- Paperback: 40 pages
- Publisher: Alfred A. Knopf (31 Aug. 1995)
- Language: English
- ISBN-10: 0679874720
- ISBN-13: 978-0679874720
- Product Dimensions: 21.6 x 0.4 x 26.7 cm
- Average Customer Review: 5.0 out of 5 stars See all reviews (1 customer review)
- Amazon Bestsellers Rank: 260,567 in Books (See Top 100 in Books)
Sweet Clara and the Freedom Quilt (Reading Rainbow Books) Paperback – 31 Aug 1995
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A Note from the Author
SWEET CLARA is a work of fiction, inspired by hearing a story some years ago on National Public Radio about slave quilts. Now, a new book by Jacqueline Tobin and Raymond Dobard, HIDDEN IN PLAIN VIEW, A Secret Story of Quilts and the Underground Railroad, presents research that a secret code really did exist.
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Clara, a slave girl under the age of twelve, was sent away from her mother to another plantation to work in the fields and pick cotton. She makes friends with Young Jack who sees that she's unhappy and not eating and advises her that she must eat to have the strength to be a field worker. Clara now shares a cabin with an older woman, who is kind to her and though unrelated, is called Aunt Rachel.
Aunt Rachel also sees that Clara may not be strong enough to be a field laborer, and over a period of time teaches Clara the art of sewing. Once she can learn to sew, she can work with Rachel at the Big House. Clara proves to be an apt pupil and eventually becomes a seamstress and goes to work for the mistress of the plantation.
The sewing room is next to the kitchen so that Clara meets a lot of people who move around the countryside. She also hears stories about the Underground Railroad, which is a group of people who help slaves to escape. As Clara listens to the people talking, she begins to question them about the surrounding land and decides to make a map out of sewing scraps. Eventually the quilt map is completed and Clara and Jack are ready to leave the plantation and go north to find the Ohio River, and head for Canada. Since Clara had memorized the quilt map, she left it behind so that others could use it too, and escape to the North.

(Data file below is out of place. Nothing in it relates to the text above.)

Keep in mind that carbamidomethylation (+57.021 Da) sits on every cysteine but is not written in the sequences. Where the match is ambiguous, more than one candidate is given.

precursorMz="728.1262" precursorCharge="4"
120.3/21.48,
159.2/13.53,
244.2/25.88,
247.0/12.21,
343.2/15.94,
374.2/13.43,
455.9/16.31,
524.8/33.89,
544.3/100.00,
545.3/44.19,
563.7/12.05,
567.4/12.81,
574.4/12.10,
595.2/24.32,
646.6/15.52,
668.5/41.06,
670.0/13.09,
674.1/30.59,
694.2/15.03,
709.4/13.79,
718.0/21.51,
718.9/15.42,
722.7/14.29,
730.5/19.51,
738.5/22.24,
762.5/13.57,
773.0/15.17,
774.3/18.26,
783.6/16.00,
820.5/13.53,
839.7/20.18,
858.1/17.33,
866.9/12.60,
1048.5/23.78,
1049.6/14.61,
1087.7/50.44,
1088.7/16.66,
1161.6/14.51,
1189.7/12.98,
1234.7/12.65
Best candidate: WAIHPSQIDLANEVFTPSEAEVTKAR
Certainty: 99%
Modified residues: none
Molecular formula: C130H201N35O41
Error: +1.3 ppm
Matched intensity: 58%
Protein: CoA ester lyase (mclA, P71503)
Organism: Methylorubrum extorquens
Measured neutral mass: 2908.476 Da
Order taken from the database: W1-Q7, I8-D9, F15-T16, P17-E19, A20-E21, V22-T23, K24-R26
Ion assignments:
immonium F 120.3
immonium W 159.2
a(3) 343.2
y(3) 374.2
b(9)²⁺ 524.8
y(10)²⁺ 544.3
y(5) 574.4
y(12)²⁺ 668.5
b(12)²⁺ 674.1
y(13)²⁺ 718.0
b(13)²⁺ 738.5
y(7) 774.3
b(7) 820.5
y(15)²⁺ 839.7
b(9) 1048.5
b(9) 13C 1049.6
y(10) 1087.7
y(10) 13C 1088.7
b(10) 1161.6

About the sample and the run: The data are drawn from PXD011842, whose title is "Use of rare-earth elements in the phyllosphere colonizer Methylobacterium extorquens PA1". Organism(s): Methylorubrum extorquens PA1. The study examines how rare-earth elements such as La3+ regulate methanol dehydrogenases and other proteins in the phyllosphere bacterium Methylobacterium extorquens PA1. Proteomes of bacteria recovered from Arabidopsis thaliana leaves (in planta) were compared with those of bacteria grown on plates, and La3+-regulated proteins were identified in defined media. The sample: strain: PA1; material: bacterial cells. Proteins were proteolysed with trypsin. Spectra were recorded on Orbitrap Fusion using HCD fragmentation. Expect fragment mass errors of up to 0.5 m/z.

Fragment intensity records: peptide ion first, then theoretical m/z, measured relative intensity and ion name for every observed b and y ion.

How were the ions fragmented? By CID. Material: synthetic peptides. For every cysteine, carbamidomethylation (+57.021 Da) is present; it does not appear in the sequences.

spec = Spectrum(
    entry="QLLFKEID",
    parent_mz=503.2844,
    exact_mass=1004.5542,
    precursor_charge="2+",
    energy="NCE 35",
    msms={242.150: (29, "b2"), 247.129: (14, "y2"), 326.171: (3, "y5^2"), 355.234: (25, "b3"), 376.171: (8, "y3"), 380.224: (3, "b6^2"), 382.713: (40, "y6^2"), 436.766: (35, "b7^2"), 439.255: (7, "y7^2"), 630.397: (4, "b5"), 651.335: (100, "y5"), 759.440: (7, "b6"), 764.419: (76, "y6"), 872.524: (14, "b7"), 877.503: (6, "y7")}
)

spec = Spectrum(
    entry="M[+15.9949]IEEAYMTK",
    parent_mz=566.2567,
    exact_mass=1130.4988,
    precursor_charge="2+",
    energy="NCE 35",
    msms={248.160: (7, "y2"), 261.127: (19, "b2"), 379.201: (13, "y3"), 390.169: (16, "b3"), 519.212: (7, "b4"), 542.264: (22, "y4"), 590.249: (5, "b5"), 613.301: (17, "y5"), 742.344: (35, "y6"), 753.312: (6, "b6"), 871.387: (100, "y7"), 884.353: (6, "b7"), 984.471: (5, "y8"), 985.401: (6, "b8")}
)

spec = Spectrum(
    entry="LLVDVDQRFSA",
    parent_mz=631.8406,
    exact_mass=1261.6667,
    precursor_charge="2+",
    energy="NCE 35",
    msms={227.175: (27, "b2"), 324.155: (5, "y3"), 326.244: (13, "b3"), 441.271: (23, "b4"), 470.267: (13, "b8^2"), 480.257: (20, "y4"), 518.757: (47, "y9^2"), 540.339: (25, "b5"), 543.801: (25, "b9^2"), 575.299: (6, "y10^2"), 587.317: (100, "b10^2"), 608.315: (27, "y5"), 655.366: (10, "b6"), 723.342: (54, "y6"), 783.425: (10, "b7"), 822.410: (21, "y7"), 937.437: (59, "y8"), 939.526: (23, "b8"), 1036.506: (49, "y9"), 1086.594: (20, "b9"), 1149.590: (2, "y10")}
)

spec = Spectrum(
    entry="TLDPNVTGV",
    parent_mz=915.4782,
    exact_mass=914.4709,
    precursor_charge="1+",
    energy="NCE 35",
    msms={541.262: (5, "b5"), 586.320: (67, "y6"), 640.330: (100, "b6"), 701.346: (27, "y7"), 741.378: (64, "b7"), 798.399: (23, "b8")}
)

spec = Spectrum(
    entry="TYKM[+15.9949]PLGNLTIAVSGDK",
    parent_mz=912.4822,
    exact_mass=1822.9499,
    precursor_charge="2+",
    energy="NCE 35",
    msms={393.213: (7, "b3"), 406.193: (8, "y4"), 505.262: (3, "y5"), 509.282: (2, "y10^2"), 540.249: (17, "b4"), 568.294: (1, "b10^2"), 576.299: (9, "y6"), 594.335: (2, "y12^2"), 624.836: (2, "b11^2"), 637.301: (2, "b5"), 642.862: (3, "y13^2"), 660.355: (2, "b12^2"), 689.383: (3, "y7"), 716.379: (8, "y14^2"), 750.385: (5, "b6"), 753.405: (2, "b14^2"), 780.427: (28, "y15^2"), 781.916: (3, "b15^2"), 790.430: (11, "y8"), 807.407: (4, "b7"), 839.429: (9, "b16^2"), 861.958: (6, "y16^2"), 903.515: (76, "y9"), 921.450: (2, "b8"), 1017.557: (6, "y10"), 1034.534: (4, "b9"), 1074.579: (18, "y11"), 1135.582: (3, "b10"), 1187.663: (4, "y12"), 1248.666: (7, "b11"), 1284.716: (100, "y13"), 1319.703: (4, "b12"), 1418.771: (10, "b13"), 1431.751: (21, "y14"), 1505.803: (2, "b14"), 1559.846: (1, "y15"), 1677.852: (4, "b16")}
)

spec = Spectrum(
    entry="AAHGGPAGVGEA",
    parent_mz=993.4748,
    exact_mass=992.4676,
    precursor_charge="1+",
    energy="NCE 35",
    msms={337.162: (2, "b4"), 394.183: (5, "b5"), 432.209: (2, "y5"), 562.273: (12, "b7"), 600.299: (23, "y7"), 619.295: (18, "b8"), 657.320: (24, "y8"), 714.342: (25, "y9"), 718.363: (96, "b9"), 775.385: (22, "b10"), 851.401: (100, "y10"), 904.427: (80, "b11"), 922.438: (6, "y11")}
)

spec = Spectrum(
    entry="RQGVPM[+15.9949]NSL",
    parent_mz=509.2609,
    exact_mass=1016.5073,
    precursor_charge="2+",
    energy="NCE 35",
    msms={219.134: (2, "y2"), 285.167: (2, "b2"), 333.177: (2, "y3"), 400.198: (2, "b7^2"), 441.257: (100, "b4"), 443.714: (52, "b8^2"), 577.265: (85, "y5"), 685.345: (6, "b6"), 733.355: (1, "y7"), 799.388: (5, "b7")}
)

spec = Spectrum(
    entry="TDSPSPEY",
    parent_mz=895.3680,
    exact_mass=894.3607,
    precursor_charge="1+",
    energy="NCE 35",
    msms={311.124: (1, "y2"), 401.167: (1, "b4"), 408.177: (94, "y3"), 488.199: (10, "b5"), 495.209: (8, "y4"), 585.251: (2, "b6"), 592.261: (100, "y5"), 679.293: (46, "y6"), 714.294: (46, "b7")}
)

The illustrations by James Ransome are excellent. The drawings are colorful and the expressions on the faces of the characters are wonderfully presented. My favorite illustration and excerpt takes place when Clara is leaving the plantation, and Aunt Rachel advises, "Before you go, just cover me with your quilt, Sweet Clara," she says, "I'm too old to walk, but not too old to dream. And maybe I can help others follow the quilt to freedom."
This is a wonderful offering by Deborah Hopkinson and James Ransome!
Sweet Clara was a very brave girl. She really wants to get back to her mother. Sometimes I like to make quilts just like Clara. I like it when Clara starts making the freedom quilt.But I do not like it when Young Jack escapes too see Sweet Clara.
I did like the book ,because it was freeing the slaves.
This is book would be a great tool for opening up a discussion about why people say one thing when they really mean something else entirely. Also, this book is great for discussing ways of "escaping" authority and subverting roles of apparent compliance.
Sweet Clara deserves a place on the bookshelves of young revolutionaries worldwide.